On the Fringe - Michael Gordin *****

This little book is a pleasant surprise. That word 'little', by the way, is not intended as an insult, but a compliment. Kudos to OUP for realising that a book doesn't have to be three inches thick to be interesting. It's just 101 pages before you get to the notes - and that's plenty. The topic is fringe science or pseudoscience: it could be heavy going in a condensed form, but in fact Michael Gordin keeps the tone light and readable. In some ways, the most interesting bit is when Gordin plunges into just what pseudoscience actually is. As he points out, there are elements of subjectivity to this. For example, some would say that string theory is pseudoscience, even though many real scientists have dedicated their careers to it. Gordin also points out that, outside of denial (more on this a moment), many supporters of what most of us label pseudoscience do use the scientific method and see themselves as doing actual science. Gordin breaks pseudoscience down into a n

A (Very) Short History of Life on Earth - Henry Gee *****

In writing this book, Henry Gee had a lot to live up to. His earlier title  The Accidental Species was a superbly readable and fascinating description of the evolutionary process leading to Homo sapiens . It seemed hard to beat - but he has succeeded with what is inevitably going to be described as a tour-de-force. As is promised on the cover, we are taken through nearly 4.6 billion years of life on Earth (actually rather more, as I'll cover below). It's a mark of Gee's skill that what could have ended up feeling like an interminable list of different organisms comes across instead as something of a pager turner. This is helped by the structuring - within those promised twelve chapters everything is divided up into handy bite-sized chunks. And although there certainly are very many species mentioned as we pass through the years, rather than feeling overwhelming, Gee's friendly prose and careful timing made the approach come across as natural and organic.  There was a w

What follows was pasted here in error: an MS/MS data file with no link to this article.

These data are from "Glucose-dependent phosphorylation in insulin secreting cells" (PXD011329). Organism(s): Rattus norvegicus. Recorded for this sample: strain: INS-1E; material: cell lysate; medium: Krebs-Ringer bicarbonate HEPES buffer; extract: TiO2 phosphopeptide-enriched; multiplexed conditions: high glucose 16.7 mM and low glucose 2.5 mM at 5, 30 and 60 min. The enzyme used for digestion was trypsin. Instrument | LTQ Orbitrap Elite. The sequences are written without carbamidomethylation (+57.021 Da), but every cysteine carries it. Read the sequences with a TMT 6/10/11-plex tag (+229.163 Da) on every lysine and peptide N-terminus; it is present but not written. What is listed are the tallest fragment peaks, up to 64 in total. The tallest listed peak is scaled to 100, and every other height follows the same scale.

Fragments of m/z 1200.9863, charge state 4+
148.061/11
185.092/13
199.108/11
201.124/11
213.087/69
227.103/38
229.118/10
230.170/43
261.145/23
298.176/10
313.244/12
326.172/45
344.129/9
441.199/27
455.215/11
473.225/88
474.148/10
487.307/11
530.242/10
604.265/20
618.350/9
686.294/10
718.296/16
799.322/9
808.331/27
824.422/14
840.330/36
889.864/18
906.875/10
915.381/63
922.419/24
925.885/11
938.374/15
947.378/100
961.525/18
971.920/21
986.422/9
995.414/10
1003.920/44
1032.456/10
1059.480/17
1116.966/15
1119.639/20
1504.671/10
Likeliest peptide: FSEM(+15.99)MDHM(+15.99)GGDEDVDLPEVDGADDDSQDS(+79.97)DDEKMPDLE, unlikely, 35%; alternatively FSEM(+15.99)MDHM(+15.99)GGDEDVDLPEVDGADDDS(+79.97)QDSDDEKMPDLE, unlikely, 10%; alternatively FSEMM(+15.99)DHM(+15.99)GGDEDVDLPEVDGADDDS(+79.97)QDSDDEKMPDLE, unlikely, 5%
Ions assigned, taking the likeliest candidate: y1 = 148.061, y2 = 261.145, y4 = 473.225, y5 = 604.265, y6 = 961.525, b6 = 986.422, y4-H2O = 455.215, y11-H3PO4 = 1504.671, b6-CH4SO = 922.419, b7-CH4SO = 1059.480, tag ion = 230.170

Michael D. Gordin - Four Way Interview

Michael D. Gordin is a historian of modern science and a professor at Princeton University, with particular interests in the physical sciences and in science in Russia and the Soviet Union. He is the author of six books, ranging from the periodic table to early nuclear weapons to the history of scientific languages. His most recent book is On the Fringe: Where Science Meets Pseudoscience (Oxford University Press). Why history of science? The history of science grabbed me long before I knew that there were actual historians of science out there. I entered college committed to becoming a physicist, drawn in by the deep intellectual puzzles of entropy, quantum theory, and relativity. When I started taking courses, I came to understand that what really interested me about those puzzles were not so much their solutions — still replete with paradoxes — but rather the rich debates and even the dead-ends that scientists had taken to trying to resolve them. At first, I thought this fell under